An Interview with UNiiQU3, #JerseyClubKween

Photo by @shootpeople

By: Durty Durham

The year is 2015.  Somewhere in Jersey, a blend of chopped vocals, deconstructed breaks and thunderous staccato 808s has birthed a global futuristic movement of producers, inspired by the kinetic force of Baltimore Club Music, blazing smoldering trails in clubs worldwide. Emerging from the flames with a blowtorch, the #JerseyClubKween UNiiQU3 continues to keep the club LIT.

Lucky for us, UNiiQU3 is on her way to ignite the Pinhook tomorrow night for Party Illegal. With support from GRRL (NestHQ), and Party Illegal conspirators Queen Plz and Sup Doodle, this party is going to be FIRE (luckily, Queen Plz always brings a water gun to cool us all off).

Since it’s UNiiQU3’s first time in Durham, we thought we’d get to know her better in this exclusive interview for Clarion Content.

Photo by @Lifewithoutandy

Durty Durham: 2015 was a busy year for you.  Do you have a favorite moment from this year?

UNiiQU3: 2015 was super-busy for me. One of my favorite moments this year had to be touring in general – traveling places in North and South America, and Europe, meeting my KR3W (my supporters, my babies), exploring new places, and trying new things. SXSW was soooo hectic but so much fun because I had my dancers and friends from Jersey rolling with me to, like, all 10 shows I had. Also, playing with some friends that I look up to like Cashmere Cat, Anna Lunoe, Bok Bok, and many more. I really got the chance to find myself in the process – so amazing.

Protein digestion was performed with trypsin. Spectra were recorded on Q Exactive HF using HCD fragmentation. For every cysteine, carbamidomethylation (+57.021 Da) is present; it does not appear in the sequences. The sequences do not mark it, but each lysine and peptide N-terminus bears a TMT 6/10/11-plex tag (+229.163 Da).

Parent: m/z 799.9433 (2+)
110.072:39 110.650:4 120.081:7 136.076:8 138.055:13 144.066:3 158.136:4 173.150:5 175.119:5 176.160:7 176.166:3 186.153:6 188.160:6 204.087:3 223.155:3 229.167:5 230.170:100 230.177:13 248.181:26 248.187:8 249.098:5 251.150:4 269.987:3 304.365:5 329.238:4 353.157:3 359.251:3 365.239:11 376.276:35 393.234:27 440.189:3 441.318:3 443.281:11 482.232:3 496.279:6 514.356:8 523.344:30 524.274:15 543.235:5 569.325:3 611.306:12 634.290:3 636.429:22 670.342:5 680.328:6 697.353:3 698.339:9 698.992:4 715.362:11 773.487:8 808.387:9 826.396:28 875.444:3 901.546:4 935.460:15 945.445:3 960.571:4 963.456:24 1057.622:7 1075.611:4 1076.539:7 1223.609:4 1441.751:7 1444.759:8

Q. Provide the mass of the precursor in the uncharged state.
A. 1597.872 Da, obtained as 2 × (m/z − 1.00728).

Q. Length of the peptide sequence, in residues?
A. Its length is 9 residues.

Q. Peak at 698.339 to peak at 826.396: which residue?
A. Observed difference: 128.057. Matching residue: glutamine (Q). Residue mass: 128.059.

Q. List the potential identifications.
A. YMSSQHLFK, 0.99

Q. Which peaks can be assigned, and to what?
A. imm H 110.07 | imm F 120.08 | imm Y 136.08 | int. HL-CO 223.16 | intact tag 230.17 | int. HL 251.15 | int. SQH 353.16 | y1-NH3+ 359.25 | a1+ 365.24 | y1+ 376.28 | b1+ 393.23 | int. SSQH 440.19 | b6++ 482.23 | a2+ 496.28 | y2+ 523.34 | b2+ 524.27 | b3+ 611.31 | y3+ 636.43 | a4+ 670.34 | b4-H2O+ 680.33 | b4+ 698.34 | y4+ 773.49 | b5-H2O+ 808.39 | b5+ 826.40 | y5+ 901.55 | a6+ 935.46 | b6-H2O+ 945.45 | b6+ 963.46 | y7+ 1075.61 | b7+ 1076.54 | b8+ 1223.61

DD:  You’ve been playing a lot of shows outside the US lately. What is the response to Jersey Club music when you play it in other countries?

U:  Yes I’ve actually been touring Europe more than the states. Like, I’ve still never been to Atlanta or Miami yet. When I go to other places, they show mad love. Every place I go to, I let it be known what Jersey Club is about, what I’m about, and that it’s time to forget about everything for the next 60-90 minutes and have fun. I mean, I don’t just play Jersey Club in my sets…and I get from behind the booth and perform now, so I can interact with the crowds. It’s dope…we all be lit.

DD:  How did you get into DJing and producing? Was there anyone in particular who inspired you to start making music?

U:  I used to just party a lot. We used to have the promotional party teams when I was in High School, and everyone was in them. I used to be with all the DJs like Sliink, Jayhood, Nadus, Lilman, L-Spiz, etc. and I just wondered why there was never any girls. So my boyfriend, who was also a DJ, taught me after I asked him to. As far as producing, I used to just be a vocalist and a DJ, but was so over waiting for the guys to finish tracks with the cuts I gave them. So I started producing shortly after that. I remember my laptop crashed, and I didn’t make music for a whole year. But I’ve started back up, so this is my 3rd year producing.

DD:  What are you looking forward to for 2016?  Any plans you can tell us about?

U: 2016 is going to be great. I’ve learned and grew so much this year as a person and musically. It was honestly a slow music year for me. Didn’t release as much as I wanted to, but I have a lot of things planned that you’ll just see when it happens.

DD:  If someone told you they had never heard Jersey Club music before, what would you play them?

U:  Hmm I’d def play them some throwback line-dance Jersey Club tracks like DJ Jayhood – Rock My Hips or DJ Frosty – Ride That Wave, and some booty bounce music by DJ Fresh – Shake That Ass and DJ Sliink – Dimples In Her Back. Then I would def play them some throwback Baltimore club so they know where our inspiration came from.